When a timid spoiled peeping tom discovers his poor law-school classmate is moonlighting as a cat burglar, she offers to set him up with the girl of his dreams in return for his silence.

    Samurai Posted on September 29, 2017 in Comedy.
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    3 Review(s)

      It’s not clear to me: who is the main character?  The voyeur or the burglar?

      And it’s not clear to me what the story is about.  Is her objective goal to set up him with the girl of his dreams?  Is his objective goal to keep quiet about her crimes?  That’s it, that’s what the plot is, that if he keeps quiet, he’ll get laid?

      I find the more interesting character and throughline to be that of a female law student who resorts to burglary to pay her way through Harvard  or Yale — take your pick as long as it’s one of the two most prestigious and expensive law schools in the country.  

      The boyfriend finding out is a side show plot thread, a complication that could set up some sort of “B” story, Odd Couple relationship.  And if he’s going to be a voyeur than his penchant needs to tie into the main story thread in some way.  Like, he only agrees to keep silent if he can want watch her at work, see her pull off her jobs.

      As socially unacceptable as both of their behaviors may be, she is more interesting because she is proactive, taking greater risks than he is. In comparison, he’s a passive wimp.

      Further to increase audience sympathy and acceptance of her crimes, i I suggest that she only targets the residences of the filthy rich. She’s a modern day, female version of Robin Hood. Could she steal not only to pay for her education, but that of other deserving poor students? And the residences of the rich are better protected (security alarms, etc.) which increase both the risk (dramatic tension) and demonstrate just how good she is — has to be.

      Again,  in contrast, what can be done with him to get the audience to emotionally engage with being a peeping tom?


      Singularity Answered on September 29, 2017.

      Very good comments!

      on October 1, 2017.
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        “…timid…” implies quite and reserved, while “…spoiled…” implies entitled if not arrogant – the two descriptions don’t work together.  Further, the MC is a peeping tom – really?!! And her goal is to bribe a classmate for silence with a ‘hook up’ – REALLY?!!! How is this a character the audience will want to get behind?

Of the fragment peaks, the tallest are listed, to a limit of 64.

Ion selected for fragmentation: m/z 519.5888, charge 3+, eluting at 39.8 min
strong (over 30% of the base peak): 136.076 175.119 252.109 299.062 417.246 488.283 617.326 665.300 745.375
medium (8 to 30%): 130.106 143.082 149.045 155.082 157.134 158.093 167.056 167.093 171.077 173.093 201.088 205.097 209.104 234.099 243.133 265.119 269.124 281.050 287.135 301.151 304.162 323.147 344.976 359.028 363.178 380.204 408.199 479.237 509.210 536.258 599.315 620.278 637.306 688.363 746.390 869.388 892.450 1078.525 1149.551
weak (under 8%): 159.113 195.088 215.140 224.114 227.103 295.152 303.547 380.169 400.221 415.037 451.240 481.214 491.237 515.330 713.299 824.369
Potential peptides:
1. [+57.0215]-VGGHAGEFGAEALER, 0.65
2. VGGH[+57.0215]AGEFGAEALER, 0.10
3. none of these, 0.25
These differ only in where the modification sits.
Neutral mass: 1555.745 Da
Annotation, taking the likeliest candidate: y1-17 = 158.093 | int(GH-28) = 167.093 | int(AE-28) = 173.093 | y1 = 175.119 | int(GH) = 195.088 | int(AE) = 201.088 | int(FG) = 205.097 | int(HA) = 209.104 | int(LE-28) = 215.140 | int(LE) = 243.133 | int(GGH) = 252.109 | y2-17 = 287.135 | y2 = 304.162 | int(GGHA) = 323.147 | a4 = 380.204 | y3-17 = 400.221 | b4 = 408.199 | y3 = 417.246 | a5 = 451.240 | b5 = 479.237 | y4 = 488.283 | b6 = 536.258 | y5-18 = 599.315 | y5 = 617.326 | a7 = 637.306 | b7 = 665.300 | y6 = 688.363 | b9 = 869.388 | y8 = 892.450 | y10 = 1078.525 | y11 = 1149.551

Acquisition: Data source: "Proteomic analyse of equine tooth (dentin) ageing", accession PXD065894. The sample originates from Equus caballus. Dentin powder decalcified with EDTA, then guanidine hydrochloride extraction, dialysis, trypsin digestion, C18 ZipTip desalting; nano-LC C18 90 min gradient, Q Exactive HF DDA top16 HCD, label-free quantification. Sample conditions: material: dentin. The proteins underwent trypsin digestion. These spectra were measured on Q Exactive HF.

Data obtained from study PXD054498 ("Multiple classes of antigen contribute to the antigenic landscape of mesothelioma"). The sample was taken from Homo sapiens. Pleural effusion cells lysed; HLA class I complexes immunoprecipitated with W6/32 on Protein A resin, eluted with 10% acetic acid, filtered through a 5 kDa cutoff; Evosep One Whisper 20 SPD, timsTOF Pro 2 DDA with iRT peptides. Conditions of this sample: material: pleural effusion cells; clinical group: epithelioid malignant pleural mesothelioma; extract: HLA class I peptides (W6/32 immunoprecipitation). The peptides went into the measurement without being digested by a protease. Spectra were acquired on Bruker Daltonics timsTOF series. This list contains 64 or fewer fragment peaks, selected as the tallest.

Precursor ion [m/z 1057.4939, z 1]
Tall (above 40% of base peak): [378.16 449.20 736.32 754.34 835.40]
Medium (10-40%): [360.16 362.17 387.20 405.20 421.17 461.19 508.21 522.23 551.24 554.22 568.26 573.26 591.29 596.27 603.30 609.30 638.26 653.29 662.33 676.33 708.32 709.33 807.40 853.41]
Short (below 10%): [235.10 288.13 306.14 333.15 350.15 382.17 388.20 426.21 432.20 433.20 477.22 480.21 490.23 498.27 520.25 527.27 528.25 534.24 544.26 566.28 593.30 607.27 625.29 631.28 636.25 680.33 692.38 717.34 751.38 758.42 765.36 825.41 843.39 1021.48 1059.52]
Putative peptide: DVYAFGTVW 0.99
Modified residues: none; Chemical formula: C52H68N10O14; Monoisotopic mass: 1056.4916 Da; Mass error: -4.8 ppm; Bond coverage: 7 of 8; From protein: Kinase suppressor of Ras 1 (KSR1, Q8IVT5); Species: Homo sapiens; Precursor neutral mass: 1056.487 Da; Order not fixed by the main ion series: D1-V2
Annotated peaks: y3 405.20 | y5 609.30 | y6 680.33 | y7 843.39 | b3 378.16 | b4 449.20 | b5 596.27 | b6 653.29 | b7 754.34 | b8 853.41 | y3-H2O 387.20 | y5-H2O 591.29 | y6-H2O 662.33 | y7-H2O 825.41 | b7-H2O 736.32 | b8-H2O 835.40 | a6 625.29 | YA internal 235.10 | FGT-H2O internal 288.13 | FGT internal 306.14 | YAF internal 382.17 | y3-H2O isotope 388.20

It also comes across as very lean on story, is this a short or full length feature?

        Singularity Answered on September 29, 2017.

        Thanks Nir.

        Definitely a feature. A bit of a double-header (which helps flesh out the story) but including the other character’s goals and stakes seemed to muddle the logline (and make it very long).

        In this instance the “spoiled” is more along the lines of a rich-kid with overprotective mother who does everything for him. But spoiled was much shorter. Not sure if there is a more accurate word to describe the situation.

        As for why the audience will get behind him – he’s a romantic peeping tom in a sleazy world. His peeping tom actions come from an inability to communicate in person, and technology (his cameras) allow him to keep a distance. The cat burglar character is poor but understands that a law career is dependent on the college and connections made there so steals in order to pretend to be wealthy so she can fit in. So they both have something going for them that makes us care, but also are very flawed and so can learn from each other.

        The missing part of the puzzle that I wanted to include but couldn’t fit is that she steals his camera and therefore has proof of his peeping tom behaviour and blackmails him into helping her fit in with the rich kids.

        I’m just not sure how to dilute all that into a concise logline.

        Thanks again.

        on September 29, 2017.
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          I think you’re trying to describe far too much complexity in the logline (and possibly the story as a whole) for it to be effective. Consider simplifying the MC, as DPG wrote pick one and make him or her clearly motivated.

          If it’s the peeping Tom, you would have to work mighty hard to sell him to the audience as a hero – not only is he a peeping Tom, but he also records his privacy intrusions on tape…

          Not sure how you can come back from that, but assuming you still want to (you shouldn’t…), all the layers of descriptions in your explanation mean very little to the audience. Most cinema goers will recognise characters as one of three types: good, bad, and neutral. All the minutia nuances you’re trying for won’t have an effect, if anything, they’ll confuse most decision makers.

          If, however, you go with the cat burglar (as DPG rightly advised) you have a morally corrupt character with a redeeming quality – doing the wrong thing for the right reason. This is actually a very powerful tendency to have in your MC – look how many Robin Hood iterations we’ve had over the years.

          I myself just had a script optioned that’s about a guy doing the wrong thing for the right reason. I can’t say for sure, but I think that’s one of the reasons the producer wants the IP – it’s the kind of story that often seems to find an audience.

          Anyway, this is your story so do what you think is best, but I strongly advise you rethink the concept and write a new version around the cat burglar.

          Singularity Answered on October 1, 2017.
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